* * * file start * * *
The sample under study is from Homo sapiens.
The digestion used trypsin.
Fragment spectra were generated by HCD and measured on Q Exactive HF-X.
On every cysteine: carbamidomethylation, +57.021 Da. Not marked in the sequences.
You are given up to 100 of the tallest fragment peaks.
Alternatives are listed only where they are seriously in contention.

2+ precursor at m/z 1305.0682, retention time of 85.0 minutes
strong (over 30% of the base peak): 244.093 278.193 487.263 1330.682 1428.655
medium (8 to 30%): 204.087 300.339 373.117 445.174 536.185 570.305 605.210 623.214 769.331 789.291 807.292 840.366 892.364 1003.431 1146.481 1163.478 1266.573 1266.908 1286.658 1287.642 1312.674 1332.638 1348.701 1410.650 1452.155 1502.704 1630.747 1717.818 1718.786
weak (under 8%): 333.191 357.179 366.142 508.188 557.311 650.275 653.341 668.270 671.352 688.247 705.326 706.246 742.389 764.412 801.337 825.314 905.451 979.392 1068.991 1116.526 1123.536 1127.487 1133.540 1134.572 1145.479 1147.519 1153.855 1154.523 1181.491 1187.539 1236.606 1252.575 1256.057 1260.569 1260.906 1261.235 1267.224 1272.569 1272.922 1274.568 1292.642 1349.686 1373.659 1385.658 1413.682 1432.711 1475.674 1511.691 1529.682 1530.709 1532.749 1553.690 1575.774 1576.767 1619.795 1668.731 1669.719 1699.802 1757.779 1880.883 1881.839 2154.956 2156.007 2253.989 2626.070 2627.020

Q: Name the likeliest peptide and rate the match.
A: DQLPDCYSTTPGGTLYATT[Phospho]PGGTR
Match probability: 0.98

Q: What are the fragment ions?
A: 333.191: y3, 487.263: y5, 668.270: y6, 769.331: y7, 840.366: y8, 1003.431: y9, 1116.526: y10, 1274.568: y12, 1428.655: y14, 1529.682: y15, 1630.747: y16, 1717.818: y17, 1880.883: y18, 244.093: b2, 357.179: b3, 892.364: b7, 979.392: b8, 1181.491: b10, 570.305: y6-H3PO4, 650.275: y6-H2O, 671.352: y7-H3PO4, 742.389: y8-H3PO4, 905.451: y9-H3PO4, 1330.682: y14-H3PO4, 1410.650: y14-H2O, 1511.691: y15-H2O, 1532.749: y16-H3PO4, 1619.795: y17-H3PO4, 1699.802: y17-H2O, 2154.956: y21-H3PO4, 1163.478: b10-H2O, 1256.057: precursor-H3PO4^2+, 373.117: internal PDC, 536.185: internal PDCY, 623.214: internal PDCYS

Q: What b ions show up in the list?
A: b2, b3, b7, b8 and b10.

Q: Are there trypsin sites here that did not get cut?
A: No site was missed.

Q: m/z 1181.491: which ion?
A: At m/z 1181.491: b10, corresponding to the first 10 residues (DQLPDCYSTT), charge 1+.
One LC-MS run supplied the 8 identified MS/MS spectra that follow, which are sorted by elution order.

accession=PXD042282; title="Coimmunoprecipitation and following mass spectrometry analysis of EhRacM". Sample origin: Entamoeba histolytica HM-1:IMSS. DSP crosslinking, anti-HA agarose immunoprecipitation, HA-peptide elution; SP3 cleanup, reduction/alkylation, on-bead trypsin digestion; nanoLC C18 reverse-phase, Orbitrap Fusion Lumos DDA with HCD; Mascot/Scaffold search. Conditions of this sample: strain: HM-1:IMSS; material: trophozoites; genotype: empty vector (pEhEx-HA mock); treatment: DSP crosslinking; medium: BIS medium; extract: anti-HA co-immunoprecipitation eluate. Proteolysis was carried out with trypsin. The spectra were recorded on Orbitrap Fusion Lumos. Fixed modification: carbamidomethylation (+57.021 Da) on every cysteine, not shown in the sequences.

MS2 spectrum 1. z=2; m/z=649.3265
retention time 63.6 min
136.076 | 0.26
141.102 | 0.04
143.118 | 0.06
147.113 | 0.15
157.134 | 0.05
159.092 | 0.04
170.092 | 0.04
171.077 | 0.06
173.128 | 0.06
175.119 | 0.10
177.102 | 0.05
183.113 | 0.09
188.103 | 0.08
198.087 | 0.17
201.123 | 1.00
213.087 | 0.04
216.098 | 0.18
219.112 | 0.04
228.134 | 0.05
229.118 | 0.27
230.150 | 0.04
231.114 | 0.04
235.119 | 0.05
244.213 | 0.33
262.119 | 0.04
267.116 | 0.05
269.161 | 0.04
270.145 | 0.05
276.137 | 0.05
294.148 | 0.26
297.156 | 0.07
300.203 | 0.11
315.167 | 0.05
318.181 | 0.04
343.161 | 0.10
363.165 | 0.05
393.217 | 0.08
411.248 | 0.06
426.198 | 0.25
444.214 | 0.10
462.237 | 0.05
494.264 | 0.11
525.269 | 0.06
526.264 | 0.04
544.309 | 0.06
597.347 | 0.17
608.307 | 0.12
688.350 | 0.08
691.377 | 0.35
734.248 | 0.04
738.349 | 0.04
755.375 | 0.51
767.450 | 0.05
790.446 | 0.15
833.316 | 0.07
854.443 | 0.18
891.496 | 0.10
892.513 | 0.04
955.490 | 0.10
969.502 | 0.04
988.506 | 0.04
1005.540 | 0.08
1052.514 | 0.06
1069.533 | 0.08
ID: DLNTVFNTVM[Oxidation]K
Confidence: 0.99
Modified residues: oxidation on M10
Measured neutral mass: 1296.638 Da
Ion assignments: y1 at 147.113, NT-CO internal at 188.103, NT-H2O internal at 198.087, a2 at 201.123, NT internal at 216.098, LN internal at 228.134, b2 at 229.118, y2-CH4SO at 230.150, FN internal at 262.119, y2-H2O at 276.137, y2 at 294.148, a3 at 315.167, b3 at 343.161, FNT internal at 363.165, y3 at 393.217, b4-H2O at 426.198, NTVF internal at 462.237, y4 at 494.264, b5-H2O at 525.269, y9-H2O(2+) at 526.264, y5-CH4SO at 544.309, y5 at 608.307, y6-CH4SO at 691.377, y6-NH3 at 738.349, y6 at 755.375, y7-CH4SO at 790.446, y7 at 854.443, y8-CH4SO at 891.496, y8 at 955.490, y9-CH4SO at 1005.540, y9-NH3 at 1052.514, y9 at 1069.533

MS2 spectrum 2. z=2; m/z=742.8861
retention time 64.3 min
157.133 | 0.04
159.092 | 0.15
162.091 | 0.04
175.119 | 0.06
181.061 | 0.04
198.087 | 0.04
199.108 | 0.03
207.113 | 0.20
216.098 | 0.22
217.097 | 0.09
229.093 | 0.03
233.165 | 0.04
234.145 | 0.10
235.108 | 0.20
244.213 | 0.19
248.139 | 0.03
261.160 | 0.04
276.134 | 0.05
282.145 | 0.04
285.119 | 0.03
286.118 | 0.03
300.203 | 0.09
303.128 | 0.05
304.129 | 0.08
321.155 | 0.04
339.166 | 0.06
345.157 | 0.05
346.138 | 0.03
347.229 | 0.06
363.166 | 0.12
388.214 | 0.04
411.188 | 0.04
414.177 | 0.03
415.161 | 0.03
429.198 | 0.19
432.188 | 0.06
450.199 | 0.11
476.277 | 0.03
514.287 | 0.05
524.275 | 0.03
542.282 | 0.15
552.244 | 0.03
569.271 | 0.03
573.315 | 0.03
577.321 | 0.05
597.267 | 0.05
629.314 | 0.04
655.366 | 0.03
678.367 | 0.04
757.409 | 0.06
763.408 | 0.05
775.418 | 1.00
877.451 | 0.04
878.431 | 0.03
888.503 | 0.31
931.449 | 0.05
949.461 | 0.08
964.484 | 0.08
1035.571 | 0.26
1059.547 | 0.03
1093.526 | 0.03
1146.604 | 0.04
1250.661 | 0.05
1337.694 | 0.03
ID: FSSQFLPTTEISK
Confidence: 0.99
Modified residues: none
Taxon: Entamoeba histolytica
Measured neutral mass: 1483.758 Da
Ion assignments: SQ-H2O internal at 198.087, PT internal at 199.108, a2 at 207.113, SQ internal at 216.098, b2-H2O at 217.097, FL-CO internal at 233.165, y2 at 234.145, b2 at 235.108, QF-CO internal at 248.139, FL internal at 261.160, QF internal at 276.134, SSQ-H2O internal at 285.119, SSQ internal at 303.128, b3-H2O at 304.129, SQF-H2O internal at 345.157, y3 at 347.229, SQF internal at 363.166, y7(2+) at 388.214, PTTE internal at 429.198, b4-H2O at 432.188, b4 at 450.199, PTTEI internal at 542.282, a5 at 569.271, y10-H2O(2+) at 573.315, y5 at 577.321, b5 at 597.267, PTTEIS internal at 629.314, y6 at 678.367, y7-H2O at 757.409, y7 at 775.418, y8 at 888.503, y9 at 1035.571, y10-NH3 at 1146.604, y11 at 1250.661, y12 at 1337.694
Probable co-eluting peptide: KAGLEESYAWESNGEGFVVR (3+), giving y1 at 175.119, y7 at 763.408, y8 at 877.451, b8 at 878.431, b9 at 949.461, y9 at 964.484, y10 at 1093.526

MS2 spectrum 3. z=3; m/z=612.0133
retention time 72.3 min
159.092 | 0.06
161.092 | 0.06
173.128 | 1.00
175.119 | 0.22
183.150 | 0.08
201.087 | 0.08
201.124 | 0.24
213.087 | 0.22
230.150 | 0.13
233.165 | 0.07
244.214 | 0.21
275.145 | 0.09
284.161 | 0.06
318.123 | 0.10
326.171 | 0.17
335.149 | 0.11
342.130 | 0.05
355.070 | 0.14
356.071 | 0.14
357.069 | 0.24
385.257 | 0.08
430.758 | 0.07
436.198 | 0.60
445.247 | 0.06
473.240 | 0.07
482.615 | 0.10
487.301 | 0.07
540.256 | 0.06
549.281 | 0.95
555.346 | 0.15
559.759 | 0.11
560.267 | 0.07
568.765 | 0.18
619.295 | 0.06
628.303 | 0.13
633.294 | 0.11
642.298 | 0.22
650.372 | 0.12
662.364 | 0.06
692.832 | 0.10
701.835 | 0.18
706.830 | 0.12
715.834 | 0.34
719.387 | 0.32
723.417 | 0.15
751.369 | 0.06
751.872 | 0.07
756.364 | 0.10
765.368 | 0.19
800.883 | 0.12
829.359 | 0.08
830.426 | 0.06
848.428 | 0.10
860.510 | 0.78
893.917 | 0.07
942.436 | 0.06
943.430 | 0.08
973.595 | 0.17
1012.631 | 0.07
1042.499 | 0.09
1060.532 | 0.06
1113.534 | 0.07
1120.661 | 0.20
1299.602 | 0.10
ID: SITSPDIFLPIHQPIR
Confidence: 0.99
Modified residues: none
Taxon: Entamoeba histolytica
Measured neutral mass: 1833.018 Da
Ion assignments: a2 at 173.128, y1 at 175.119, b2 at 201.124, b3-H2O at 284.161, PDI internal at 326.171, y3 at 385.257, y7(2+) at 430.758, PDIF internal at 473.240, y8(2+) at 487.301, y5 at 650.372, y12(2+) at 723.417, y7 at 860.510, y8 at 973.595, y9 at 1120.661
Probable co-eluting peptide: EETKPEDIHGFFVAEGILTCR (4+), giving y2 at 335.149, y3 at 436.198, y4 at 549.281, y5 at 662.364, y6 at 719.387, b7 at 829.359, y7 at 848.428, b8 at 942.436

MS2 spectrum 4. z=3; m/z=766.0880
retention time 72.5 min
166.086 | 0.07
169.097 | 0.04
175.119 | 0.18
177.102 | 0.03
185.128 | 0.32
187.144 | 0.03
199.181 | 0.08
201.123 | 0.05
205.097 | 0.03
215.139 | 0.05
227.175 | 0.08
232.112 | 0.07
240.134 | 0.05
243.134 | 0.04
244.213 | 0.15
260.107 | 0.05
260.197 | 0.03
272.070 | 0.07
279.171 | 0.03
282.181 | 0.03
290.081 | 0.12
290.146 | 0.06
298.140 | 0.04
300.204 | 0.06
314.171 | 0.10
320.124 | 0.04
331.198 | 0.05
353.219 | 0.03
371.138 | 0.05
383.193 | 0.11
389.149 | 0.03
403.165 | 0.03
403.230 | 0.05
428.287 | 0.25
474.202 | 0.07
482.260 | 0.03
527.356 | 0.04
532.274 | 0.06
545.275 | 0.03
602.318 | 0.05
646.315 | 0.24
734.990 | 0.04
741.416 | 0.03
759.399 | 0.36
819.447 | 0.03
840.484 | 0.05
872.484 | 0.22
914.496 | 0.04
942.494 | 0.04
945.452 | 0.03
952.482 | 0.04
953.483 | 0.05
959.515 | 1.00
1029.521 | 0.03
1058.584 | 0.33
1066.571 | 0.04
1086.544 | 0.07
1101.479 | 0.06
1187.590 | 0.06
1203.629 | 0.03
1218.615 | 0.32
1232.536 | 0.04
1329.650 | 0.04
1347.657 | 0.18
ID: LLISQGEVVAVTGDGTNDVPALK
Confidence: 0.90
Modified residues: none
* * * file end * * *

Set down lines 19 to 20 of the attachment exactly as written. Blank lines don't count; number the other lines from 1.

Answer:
A: No site was missed.

Q: m/z 1181.491: which ion?